He’s allowing tons of weak contact. The fact that something is UNSUSTAINABLE does not make it LUCK. THEY ARE NOT THE SAME THING.

        Human beings are not random number generators.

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      • Paul says:

        RC: Should have added to that sentence, “for different pitchers… on the same team?”

        I believe it was before last season that an article on FG was lauding Zack Greinke for accounting for the value of defense by specifically pitching to contact that would result in a fly ball to the best LFer ever, David DeJesus.

        Maybe you can help me understand how we use that as evidence for the importance of defensive metrics, but not acknowledge it as a skill for the pitcher. Today some are additionally arguing, apparently, that David DeJesus played extra good for Greinke (perhaps because Greinke told him he was gonna make hitters hit the ball to him?). In that case, if we segregated DeJesus’s UZR for games where Greinke pitched it must have been over 100.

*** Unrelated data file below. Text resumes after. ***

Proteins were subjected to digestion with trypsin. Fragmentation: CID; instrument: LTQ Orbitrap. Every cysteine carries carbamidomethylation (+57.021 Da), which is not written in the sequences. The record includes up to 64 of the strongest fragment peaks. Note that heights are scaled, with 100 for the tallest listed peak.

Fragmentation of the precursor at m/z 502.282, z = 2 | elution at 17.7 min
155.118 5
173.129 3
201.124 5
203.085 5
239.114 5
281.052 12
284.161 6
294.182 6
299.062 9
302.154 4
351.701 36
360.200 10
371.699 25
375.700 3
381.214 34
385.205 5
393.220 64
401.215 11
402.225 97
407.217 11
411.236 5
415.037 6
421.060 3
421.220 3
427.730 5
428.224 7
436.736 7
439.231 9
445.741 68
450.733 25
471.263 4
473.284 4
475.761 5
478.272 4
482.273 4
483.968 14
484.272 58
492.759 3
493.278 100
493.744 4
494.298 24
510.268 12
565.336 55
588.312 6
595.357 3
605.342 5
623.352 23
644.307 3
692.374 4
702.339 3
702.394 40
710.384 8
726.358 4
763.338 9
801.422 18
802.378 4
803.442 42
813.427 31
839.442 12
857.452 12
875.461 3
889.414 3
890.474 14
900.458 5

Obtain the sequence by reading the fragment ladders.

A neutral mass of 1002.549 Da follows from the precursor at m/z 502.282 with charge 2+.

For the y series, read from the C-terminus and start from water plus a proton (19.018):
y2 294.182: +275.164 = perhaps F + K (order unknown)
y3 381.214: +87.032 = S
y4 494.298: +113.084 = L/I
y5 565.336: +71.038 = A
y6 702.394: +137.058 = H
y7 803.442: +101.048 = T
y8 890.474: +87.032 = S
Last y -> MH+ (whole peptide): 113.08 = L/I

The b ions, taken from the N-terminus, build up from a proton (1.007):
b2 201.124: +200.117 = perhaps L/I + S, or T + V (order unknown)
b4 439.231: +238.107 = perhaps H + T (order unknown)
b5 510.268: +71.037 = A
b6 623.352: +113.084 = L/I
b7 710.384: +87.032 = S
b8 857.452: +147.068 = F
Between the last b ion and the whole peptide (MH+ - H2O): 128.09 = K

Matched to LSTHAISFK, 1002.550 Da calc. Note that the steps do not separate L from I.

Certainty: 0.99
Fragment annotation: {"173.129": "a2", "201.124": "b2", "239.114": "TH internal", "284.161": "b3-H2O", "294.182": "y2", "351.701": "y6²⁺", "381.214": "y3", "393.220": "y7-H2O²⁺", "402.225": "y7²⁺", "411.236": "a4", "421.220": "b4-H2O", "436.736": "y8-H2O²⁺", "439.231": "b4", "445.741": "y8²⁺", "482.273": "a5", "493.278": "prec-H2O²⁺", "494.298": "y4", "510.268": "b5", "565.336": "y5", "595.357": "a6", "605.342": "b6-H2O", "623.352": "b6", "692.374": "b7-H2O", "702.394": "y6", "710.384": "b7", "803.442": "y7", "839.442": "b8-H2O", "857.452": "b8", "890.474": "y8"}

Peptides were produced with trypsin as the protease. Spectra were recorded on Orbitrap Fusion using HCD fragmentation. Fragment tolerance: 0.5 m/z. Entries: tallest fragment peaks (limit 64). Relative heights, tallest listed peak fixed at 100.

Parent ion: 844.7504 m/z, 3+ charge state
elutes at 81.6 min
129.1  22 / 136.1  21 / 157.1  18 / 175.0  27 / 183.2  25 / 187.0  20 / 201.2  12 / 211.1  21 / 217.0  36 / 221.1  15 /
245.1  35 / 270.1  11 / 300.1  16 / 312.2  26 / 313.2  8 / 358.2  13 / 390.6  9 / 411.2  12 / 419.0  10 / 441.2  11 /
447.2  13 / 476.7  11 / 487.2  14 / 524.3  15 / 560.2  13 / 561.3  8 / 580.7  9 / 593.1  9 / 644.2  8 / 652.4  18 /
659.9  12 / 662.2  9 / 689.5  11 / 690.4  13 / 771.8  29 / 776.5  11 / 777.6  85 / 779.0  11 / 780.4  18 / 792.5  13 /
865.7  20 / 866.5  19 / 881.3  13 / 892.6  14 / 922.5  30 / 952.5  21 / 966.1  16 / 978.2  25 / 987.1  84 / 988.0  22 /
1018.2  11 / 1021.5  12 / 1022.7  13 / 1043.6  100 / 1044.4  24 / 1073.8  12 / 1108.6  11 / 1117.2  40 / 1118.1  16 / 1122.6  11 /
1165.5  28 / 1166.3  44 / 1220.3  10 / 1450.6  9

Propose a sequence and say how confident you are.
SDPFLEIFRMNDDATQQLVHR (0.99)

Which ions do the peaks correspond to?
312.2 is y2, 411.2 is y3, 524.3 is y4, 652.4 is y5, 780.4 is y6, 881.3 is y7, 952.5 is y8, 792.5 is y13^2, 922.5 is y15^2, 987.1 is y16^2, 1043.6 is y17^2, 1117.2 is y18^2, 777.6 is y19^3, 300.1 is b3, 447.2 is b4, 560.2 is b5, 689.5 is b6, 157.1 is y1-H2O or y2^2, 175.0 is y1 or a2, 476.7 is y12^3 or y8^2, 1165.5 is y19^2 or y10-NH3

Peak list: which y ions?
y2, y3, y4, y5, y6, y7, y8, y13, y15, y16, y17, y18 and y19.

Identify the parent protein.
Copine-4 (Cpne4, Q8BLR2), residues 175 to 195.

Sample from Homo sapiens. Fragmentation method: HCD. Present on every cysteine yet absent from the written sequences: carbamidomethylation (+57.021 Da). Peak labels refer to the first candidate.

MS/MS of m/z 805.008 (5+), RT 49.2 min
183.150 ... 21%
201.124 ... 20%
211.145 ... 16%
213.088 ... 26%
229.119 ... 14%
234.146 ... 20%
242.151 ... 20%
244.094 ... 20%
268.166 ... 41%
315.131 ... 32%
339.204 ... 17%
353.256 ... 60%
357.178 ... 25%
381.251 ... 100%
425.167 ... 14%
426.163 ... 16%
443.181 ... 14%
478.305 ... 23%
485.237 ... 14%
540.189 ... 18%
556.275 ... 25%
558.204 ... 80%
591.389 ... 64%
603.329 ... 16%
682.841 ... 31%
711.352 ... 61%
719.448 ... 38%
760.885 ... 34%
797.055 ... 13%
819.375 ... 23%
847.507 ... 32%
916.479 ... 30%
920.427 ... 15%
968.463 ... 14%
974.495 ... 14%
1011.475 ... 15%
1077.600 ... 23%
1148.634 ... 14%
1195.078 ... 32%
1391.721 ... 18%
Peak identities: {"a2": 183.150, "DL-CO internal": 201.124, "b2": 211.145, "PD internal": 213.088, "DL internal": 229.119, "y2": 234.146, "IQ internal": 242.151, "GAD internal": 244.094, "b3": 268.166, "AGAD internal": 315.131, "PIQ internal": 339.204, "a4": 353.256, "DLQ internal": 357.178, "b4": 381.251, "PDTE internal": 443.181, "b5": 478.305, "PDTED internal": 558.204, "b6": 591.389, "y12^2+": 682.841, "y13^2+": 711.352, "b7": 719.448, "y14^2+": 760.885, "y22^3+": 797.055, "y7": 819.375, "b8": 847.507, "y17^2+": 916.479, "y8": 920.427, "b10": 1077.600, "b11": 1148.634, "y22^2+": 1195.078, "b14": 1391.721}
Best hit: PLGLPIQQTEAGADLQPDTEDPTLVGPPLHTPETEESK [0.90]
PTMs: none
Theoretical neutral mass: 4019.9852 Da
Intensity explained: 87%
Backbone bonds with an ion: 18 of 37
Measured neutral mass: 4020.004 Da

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      • vivaelpujols says:

        Assuming all pitchers on the team get even defensive support is a better assumption to make than assuming that the difference between a players BABIP and the league average BABIP is all defense IMO – most of that is going to be luck unrelated to the quality of the defense.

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      • CircleChange11 says:

        According to FG, DET’s Arm rating is above average and the team’s range is horrible (-13).

        Wouldn;t that support the idea that DET’s defense isn;t helping Verlander’s BABIP?